When I was in high school, I used a visual imaging strategy to help me get better grades in every subject except one.
Geometry was my downfall to get better grades in every subject.
In geometry I suddenly experienced trouble with the concepts. Unfortunately, I had so much trouble that my teacher declared aloud one day that I was “stupid and would never understand geometry.” He said this in front of the class, just before handing me a test with a grade of D on it.
As you can imagine, I felt embarrassed that all my classmates thought I was stupid.
From that point on, I stopped using the visual picture learning style strategy that always helped me understand how to get better grades in every subject.
I switched, only in geometry and other math classes that followed, to using a kinesthetic, “feeling” learning style strategy that did not help me on my report card.
Today, I know that what happened to me was that I switched learning styles because I had bad feelings about geometry and math.
If a teacher had explained to me that adding a visual strategy in math would have been a better fit for math help me get better grades in every subject, I would have gladly done it.
The mis-match in learning and testing styles can easily be likened to school sports.
Imagine the frustration of a ninth-grader trying out for the school baseball team. As he steps up to the plate, bat in hand, he takes his stance, pulls back the bat and at that moment the coach yells, “Wait! Put the bat down, come over here and write down for me how you would hit the ball and answer these questions about the game. Based on what you write, I will let you know whether you make the team or not.”
The mis-match between the learning and testing here is obvious.
Even though this child knew (how to hit a ball) and how he was being tested on it (in writing) may seem absurd), but it actually happens in a similar way in classrooms every day.
Children may use one set of brain pathways to learn and store information yet a written test requires them to retrieve and write the information using additional, different pathways. Because of this, it is hard for them to understand how to get better grades in every subject.
According to recent brain research, “there appears to be separate brain areas that specialize in subtasks such as hearing words, seeing words, speaking words and generalizing words.” (National Research Council, 1999).
As you probably already know, students who know how to get better grades in every subject, perform well in math use a very visual style, creating and retrieving images of the material which is very efficient when taking a written test.
Additional brain research tells us which parts of the brain are activated during encoding (input) and which parts are activated during successful retrieval of both visual and semantic (word) memory. Imagery associated with words is more efficiently recalled with less effort.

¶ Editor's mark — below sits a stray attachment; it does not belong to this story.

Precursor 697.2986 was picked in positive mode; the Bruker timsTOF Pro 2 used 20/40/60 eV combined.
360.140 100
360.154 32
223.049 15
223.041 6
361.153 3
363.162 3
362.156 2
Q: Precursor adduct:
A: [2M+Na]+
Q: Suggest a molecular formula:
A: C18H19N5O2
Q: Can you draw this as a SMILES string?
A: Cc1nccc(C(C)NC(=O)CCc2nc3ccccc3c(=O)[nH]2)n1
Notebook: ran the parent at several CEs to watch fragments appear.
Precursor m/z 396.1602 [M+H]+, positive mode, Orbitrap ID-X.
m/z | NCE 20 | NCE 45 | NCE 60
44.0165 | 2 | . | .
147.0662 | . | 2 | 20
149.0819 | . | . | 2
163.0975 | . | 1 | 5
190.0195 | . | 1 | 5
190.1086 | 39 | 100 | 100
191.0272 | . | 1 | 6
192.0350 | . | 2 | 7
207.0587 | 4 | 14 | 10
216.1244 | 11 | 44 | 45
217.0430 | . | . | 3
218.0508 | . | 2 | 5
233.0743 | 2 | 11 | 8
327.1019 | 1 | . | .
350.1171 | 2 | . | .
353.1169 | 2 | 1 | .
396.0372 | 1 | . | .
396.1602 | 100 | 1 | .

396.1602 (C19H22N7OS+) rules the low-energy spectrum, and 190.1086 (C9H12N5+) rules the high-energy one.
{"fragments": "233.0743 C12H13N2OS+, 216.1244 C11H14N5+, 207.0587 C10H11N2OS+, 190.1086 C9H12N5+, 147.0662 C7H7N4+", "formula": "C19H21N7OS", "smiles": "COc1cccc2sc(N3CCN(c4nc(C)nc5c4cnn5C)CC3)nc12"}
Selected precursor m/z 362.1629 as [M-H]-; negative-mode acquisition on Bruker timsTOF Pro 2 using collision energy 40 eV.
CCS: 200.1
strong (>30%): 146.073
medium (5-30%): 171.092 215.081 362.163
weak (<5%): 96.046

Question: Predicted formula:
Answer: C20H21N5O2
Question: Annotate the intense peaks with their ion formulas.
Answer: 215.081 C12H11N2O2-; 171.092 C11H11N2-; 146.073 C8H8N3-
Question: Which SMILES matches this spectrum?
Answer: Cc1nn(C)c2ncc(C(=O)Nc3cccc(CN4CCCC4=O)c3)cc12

Brain imaging pictures have shown that “comparisons of people’s memories for words with their memories of pictures of the same objects, show a superiority effect for pictures. The superiority effect of pictures is also true if words and pictures are combined during learning”.
This is the secret to get better grades in every subject.
Children learning new information in a physical or auditory style may not be able to show what they know simply because their choice of strategies during learning and recall are not the most effective for achieving excellence on a written test.
These children are simply not trained in how to use pictures with associated words in order to maximize their performance when tested in writing. If they were tested orally or using physical demonstrations to match their preferred learning style, there would be a perfect match and they would succeed.
This information has great implications for teachers and parents. Teaching different types of learning and test taking strategies to your students will empower the to get better grades in every subject.
When students have a broader range of learning and testing strategies from which to select they can “shape their approaches to the demands of particular circumstances.” (National Research Council, 1999). Research by Marian Diamond and others strongly support the concept that innate characteristics are less important in performance than the training and encouragement they receive.
While there is much brain and learning research to be done and many questions remain unanswered, I believe one of the issues most relevant to students is the use of strategy. According to the research evaluation by the National Research Council and National Academy of Sciences in their publication, In the Mind’s Eye, Enhancing Human Performance, “studies are unequivocal in their suggestion that, given the proper conditions, most individuals are capable of remarkable performance excellence.” (National Research Council, 1991).
This article is a modified excerpt from the book, Instant Learning For Amazing Grades . This 210 page digital book shows how to change from using the kinesthetic learning style into the visual learning styles and how to get better grades in every subject.
Pat Wyman is America’s Most Trusted Learning Expert, best selling author, university instructor and founder of HowToLearn.com. She specializes in learning styles and learning strategies to help every child get better grades in every subject.
Posted by +Pat Wyman, author and founder of HowToLearn.com